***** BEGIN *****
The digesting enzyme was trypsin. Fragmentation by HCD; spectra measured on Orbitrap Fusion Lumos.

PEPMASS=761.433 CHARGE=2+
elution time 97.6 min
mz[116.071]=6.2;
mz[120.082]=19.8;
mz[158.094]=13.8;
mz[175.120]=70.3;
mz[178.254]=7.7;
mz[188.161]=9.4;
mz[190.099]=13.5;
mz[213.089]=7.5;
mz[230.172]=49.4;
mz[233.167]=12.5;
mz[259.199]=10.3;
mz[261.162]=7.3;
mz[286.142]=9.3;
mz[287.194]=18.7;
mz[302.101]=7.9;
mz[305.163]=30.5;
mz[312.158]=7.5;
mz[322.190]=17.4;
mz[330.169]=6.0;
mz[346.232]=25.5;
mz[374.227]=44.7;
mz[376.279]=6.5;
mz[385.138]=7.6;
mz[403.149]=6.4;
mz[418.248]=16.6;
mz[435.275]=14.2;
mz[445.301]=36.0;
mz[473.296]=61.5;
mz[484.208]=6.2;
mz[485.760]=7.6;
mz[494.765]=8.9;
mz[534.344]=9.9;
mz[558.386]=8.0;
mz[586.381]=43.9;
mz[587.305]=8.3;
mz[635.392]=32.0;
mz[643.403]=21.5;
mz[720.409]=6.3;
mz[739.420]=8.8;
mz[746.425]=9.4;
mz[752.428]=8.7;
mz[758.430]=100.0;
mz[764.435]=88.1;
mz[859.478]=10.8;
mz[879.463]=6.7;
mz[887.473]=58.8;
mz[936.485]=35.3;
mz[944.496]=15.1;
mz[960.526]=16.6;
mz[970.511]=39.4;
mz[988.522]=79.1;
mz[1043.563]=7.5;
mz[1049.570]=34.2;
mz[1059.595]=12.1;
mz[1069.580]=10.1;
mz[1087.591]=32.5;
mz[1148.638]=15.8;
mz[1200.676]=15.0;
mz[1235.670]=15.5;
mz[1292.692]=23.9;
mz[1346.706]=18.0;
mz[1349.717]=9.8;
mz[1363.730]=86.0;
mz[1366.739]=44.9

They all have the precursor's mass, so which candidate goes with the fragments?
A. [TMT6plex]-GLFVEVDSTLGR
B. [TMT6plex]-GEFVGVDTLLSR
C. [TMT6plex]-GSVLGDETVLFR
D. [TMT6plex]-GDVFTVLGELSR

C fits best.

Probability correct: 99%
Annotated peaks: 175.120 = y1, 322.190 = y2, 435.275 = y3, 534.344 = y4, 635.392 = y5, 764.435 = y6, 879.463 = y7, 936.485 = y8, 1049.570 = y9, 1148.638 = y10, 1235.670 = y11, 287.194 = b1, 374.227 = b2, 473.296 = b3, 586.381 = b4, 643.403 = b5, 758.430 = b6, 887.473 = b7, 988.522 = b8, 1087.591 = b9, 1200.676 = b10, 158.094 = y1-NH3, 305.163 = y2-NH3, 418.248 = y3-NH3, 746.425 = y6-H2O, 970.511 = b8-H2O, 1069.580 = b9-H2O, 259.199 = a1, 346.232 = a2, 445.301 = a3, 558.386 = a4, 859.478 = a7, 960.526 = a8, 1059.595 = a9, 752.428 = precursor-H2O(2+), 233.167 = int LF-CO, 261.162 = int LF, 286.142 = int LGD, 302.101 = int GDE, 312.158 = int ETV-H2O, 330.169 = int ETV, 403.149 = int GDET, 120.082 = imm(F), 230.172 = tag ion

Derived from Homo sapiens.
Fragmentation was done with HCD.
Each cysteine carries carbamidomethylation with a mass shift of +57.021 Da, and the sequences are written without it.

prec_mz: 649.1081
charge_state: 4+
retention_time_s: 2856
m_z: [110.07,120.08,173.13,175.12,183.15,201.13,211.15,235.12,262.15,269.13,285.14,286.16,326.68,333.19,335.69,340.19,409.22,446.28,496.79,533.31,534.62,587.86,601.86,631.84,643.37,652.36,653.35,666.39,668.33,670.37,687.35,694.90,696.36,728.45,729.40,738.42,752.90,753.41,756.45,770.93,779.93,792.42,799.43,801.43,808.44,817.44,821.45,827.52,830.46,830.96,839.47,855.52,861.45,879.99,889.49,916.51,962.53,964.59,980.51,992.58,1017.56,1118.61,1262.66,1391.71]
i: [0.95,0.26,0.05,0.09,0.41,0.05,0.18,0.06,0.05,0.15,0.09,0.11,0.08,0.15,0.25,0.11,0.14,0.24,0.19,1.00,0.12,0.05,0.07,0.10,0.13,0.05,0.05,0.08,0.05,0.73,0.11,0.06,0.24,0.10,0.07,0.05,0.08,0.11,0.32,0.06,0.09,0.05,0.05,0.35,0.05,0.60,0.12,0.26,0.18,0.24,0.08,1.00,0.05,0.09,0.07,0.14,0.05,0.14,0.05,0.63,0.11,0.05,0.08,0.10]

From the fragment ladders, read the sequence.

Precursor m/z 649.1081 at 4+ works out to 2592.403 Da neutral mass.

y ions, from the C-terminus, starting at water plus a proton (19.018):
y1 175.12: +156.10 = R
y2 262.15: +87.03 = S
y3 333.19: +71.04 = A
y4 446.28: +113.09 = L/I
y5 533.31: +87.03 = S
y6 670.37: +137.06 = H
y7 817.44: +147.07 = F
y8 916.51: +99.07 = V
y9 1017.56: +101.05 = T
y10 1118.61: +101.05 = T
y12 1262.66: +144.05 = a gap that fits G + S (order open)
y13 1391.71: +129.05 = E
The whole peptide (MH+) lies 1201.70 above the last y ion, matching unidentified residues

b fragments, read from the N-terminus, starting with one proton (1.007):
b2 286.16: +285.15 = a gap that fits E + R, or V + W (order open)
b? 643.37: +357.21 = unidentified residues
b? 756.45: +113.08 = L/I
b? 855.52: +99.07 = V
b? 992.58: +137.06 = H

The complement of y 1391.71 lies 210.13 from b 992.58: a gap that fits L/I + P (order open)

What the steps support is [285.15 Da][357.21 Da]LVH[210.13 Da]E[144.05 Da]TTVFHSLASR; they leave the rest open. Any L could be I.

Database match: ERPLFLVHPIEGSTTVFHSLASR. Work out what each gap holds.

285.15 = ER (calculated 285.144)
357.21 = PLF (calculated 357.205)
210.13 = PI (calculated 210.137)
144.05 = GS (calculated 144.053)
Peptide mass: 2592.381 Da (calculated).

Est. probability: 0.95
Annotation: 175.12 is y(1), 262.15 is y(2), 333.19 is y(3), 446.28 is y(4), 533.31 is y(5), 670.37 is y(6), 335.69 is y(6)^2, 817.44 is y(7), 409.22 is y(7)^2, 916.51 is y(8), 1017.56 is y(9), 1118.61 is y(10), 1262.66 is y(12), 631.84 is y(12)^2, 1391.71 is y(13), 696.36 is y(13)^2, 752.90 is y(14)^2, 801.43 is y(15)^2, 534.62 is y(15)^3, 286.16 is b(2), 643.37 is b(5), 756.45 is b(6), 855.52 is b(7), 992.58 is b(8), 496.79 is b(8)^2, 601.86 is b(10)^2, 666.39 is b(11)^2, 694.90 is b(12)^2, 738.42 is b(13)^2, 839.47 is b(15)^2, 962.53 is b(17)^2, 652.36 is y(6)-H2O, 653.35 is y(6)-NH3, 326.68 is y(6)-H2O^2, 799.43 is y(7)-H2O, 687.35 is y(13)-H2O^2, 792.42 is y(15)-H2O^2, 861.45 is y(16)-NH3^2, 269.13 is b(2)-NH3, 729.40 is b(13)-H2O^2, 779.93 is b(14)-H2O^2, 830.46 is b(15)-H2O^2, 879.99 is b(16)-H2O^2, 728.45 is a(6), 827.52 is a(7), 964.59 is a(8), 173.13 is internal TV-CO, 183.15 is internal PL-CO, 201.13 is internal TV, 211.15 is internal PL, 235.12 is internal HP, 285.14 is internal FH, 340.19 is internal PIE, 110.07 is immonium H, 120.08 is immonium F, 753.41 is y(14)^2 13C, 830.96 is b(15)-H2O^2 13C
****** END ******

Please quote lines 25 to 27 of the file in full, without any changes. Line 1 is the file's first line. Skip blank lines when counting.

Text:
mz[376.279]=6.5;
mz[385.138]=7.6;
mz[403.149]=6.4;